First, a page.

I first learned about the fruit called mamey during Secretary’s Day at school. We were eating lunch when some kind of juice was set in front of me. I asked what it was to which the director replied, “mamey.” Well, I had no idea what that was. After I asked exactly what it was he wrote down the word for me. Then he explained to me that it was a fruit you had to “peel” open to get to the pulp.
When I got home I searched for the fruit on the internet but didn’t have much luck. I found a few pictures but when I asked Cecilia about them she told me the picture was something else (a sapote). A lot of fruits here seem to be similar and related plus the names of fruits can change depending on what country you’re in or where you are in Latin America. I wrote down the name but thought I was out of luck in figuring out what it was.
These are called sapotes here, but this is what I found
when I did a Google search for mamey
My second encounter with mamey fruit was at Cecilia’s house while we were there to do the rosary. I walked into the kitchen area and saw Idalia cutting some kind of fruit. When I asked what it was she responded, “mamey.” Yay! I finally got to see what mamey looked like. I got a picture of the inside of the fruit and they also showed me what a whole mamey looked like. It was a part of the fresco that we were making with lots of other fruit. A fresco is a drink made with fruit pieces, water, and sugar.
When we went to do the rosary at Blanca’s house I saw that they had a couple mameys sitting on the table. I asked Blanca’s dad if they were mameys (just to double check). He said they were and asked if I liked them. When I told him I did he offered me two of them. Now I was really excited. I gave him a hug and said I was going to make a fresco with them.
Idalia cutting up a mamey
So today I decided that I was going to make the fresco. Cecilia and Kathy were on their way out so Mauricio explained how to peel the mamey. You quarter the fruit just below the skin. Then you peel back the thick skin which is about ¼ inch wide. Next you take a knife and slice off the top layer of the fruit just under the skin which is whitish and stringy.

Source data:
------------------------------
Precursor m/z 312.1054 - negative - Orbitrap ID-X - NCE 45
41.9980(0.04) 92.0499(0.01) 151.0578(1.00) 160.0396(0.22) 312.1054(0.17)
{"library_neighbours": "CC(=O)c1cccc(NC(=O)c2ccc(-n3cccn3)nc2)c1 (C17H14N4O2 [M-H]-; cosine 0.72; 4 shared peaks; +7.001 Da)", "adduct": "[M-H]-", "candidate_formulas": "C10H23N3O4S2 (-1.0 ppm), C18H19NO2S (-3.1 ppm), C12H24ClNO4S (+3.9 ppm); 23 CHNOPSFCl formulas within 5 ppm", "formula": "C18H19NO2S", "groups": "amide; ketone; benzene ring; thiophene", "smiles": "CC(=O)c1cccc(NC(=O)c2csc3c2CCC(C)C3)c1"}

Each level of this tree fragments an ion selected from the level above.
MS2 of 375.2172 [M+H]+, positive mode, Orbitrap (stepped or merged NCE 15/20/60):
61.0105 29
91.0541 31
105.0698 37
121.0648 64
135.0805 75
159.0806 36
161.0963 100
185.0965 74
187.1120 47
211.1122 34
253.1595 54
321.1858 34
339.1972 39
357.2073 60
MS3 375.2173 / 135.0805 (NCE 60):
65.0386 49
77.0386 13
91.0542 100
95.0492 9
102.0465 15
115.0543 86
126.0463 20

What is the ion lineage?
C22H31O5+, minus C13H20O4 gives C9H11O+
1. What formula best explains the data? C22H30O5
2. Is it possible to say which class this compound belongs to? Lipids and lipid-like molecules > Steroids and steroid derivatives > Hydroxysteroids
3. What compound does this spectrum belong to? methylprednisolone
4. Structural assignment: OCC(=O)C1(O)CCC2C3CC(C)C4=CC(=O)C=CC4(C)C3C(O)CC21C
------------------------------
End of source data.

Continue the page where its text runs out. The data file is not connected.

At that point I took a knife and started cutting off small pieces like you would if you were slicing mango pulp off the seed. This is how I’d seen Idalia doing it in Alejandría. Cecilia came into the kitchen on her way out and told me it’d be easier to use a grater (like a cheese grater). So I started grating the pulp off the large seed onto a plate. There wasn’t a whole lot of flesh inside the mamey. There were actually three seeds inside this mamey which are large, just like the seed or pit inside mangos.
Soon I’d shredded off as much pulp as I could. I got the other mamey and repeated the process with it. Once I had all the pulp in a bowl I dumped it into a pitcher. I didn’t know for sure what the proportions were for water and sugar so I just guessed. I ended up filling the entire pitcher with water and adding about a half cup of sugar. I put it in the fridge to sit for a while to let the water become saturated with the flavor.
A couple hours later I took the pitcher out of the fridge and poured myself a glass. It was delicious!! I liked eating the little mamey bits in the drink. I’m not sure how to describe the taste. All I can think of is that it tastes a little like mangos but less mango-y. That doesn’t really make any sense. You’ll just have to try one yourself sometime! Now all I need to see what they look like growing on the tree. That will be my next quest.
A whole mamey next to a peeled one
This mamey had three seeds
Nice and pulpy
The only picture I found on the internet of a mamey